Which drives me with more determination to do whatever I can so that we can open soon. For now, though, I need a bath, as I have a film of gyprock plaster on my face and my hair feels like a badger's brush.

Monday 1 June 2009


While we are waiting for the Machinist and Sam to put up walls and ceilings at the Shop, we are busying ourselves with chores at home, attempting to make life smoother for further down the track when we won't be at home as much as we are now. One of the most important things to organise is food for the family. My intention is to set up systems within the household that any one of us could use, at any time. We all have to be multi-skilled and flexible. I have plastic containers in my pantry, all labelled with the type of foodstuff contained therein. This way, I can see what is getting low, and it is easy for anyone else to 'grab 'n go'. This is the main pantry:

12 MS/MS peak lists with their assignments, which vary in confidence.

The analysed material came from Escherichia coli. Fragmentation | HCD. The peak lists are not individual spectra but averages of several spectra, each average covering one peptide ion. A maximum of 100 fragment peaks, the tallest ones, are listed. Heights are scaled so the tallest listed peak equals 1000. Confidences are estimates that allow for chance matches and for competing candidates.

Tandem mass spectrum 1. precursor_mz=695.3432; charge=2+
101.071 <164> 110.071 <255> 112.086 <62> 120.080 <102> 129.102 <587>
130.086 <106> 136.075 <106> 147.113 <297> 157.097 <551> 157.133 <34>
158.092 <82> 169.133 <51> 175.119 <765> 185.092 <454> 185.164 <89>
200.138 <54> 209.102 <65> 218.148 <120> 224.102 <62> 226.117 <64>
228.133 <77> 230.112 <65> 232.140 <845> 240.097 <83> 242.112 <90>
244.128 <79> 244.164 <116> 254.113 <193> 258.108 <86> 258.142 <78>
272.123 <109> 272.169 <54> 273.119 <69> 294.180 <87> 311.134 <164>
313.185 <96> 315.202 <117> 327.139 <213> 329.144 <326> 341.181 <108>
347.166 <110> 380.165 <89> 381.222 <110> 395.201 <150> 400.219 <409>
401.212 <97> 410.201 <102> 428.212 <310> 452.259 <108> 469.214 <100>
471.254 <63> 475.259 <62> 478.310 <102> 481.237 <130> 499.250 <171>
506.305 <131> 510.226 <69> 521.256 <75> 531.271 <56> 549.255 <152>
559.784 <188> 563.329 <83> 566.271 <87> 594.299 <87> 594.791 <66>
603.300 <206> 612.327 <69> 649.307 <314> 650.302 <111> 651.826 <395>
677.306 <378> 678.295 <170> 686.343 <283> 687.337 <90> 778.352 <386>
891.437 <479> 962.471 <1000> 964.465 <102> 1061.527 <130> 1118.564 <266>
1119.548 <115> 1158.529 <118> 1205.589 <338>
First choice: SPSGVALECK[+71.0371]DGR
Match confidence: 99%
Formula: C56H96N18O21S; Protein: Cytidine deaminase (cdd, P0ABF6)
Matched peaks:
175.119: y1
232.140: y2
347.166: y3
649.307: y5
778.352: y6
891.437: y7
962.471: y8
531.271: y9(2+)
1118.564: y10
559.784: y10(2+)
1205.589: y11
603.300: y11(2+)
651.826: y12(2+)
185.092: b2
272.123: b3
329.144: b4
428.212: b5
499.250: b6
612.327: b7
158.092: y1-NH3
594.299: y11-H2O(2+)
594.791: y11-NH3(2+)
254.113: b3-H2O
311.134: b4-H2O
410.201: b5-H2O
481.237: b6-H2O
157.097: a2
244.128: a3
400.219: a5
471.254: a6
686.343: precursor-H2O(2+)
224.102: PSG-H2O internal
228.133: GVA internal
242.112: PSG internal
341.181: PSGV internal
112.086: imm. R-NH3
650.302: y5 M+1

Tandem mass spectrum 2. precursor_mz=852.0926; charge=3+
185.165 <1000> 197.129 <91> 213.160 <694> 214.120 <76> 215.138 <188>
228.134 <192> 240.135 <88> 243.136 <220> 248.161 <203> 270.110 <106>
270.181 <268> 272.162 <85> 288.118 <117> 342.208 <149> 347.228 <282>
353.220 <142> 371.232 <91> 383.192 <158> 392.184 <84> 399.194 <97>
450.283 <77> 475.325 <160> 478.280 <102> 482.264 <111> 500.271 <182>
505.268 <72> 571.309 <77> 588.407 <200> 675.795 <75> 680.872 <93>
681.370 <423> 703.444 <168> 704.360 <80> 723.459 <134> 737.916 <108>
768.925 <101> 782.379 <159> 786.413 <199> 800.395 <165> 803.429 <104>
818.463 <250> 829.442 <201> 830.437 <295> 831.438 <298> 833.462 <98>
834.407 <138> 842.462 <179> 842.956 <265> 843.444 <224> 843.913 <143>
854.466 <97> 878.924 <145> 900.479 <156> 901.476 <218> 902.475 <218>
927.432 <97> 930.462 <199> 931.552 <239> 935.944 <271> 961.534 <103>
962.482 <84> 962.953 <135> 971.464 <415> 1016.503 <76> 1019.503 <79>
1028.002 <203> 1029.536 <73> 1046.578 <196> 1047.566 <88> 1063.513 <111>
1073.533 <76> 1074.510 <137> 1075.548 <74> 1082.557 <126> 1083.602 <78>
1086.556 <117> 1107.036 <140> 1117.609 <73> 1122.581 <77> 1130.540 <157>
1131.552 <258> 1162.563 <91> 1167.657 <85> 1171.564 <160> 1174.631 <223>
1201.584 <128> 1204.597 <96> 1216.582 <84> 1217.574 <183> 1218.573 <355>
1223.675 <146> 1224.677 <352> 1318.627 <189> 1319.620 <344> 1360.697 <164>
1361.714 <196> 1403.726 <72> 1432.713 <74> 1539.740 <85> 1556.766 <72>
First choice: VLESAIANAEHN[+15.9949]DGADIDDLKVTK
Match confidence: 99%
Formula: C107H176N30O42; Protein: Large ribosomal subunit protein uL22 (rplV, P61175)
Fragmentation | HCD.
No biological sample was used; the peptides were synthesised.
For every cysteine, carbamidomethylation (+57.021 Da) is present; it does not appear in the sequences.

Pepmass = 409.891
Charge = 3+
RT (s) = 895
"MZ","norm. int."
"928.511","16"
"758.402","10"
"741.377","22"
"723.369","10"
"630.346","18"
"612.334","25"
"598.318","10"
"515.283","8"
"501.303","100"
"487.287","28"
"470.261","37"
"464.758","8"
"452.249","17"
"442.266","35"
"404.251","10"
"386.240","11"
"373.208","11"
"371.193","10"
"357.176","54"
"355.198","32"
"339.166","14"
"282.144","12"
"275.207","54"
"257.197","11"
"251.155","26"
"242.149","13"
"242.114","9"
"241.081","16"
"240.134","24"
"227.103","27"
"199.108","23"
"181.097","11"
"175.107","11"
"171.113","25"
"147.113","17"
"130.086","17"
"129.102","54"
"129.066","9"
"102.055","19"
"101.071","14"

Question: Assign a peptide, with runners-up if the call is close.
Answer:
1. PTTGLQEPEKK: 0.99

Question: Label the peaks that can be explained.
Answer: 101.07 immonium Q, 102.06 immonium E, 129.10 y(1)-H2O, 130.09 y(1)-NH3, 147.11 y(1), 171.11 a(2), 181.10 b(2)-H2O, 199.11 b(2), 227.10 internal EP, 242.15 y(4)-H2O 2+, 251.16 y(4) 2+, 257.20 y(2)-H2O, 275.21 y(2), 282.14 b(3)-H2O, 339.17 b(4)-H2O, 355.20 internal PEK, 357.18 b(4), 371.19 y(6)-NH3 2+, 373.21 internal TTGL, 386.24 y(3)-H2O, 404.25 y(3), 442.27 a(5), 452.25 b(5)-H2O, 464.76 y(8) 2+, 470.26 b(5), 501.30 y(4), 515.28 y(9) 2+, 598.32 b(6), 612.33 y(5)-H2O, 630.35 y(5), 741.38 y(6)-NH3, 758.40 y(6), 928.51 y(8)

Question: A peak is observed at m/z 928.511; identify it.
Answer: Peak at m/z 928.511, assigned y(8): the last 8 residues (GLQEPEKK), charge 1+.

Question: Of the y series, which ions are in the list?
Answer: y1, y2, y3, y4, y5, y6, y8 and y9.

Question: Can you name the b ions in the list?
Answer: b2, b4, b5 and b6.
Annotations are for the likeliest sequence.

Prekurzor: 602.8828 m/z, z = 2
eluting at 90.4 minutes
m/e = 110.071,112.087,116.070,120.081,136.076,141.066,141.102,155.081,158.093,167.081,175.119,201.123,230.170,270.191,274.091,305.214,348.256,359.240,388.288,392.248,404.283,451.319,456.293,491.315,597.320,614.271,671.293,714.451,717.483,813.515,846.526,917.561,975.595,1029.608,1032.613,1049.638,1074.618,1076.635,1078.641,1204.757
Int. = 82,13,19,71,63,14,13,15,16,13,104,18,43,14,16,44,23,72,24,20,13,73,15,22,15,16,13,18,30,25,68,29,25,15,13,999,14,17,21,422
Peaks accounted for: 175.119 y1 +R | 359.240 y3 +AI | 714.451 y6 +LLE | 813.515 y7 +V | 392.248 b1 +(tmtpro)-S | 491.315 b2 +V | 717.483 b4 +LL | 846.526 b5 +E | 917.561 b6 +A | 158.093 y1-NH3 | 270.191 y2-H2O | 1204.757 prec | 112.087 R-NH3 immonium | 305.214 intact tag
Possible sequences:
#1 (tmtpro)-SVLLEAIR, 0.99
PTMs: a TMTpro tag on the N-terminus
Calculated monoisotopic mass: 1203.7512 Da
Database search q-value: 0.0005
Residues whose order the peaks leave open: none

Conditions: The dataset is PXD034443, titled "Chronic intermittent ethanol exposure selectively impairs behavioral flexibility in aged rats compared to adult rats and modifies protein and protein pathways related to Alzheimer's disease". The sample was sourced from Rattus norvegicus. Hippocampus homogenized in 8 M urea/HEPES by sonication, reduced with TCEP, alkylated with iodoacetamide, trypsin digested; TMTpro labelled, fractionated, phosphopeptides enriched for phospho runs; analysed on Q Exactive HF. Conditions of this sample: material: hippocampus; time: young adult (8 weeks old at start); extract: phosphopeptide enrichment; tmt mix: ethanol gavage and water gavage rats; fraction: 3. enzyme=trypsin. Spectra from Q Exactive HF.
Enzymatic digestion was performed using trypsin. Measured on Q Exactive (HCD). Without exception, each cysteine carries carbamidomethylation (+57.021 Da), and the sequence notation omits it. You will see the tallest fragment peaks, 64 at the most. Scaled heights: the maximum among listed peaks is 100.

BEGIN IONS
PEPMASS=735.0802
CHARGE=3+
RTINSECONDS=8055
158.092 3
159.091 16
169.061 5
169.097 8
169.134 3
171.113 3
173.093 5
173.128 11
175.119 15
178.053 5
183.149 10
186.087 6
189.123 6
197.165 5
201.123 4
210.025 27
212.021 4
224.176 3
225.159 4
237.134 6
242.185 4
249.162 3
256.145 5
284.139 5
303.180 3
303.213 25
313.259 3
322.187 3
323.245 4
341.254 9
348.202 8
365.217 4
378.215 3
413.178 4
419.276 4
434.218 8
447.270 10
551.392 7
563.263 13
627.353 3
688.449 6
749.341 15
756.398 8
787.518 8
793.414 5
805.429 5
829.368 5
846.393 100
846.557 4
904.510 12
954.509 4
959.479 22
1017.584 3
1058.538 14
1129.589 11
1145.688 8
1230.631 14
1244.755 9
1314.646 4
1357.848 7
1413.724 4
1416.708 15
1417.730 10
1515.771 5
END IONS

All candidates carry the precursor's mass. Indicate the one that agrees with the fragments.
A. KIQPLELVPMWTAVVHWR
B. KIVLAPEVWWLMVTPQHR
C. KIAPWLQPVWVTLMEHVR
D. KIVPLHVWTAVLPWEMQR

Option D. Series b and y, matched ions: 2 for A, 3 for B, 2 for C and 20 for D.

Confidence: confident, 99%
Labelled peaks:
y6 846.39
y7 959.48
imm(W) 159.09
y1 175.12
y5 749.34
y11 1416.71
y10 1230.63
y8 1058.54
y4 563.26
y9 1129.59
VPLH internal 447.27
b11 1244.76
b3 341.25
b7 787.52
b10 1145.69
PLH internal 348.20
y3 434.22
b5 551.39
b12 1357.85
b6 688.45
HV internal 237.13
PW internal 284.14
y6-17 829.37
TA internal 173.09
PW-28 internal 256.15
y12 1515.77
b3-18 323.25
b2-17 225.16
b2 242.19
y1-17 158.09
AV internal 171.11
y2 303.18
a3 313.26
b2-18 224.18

These are jars on the kitchen shelf, which I use mainly for cold cereal, sugar, rice and spaghetti storage:

This is my baking cupboard. Here's where I keep dried fruit, flours - including all purpose, tapioca, potato, buckwheat, corn, polenta, soy, and brown & white rice flour (for gluten free baking).

There is also Dutch chocolate, spices, custard powder, jellies, baking soda, baking powder etc.

I'm also working on the laundry room. More on that in following posts...


 Table talk amongst our children is and always has been, -  a rabbit warren . We start off in one hole and end up in another -  quick smart....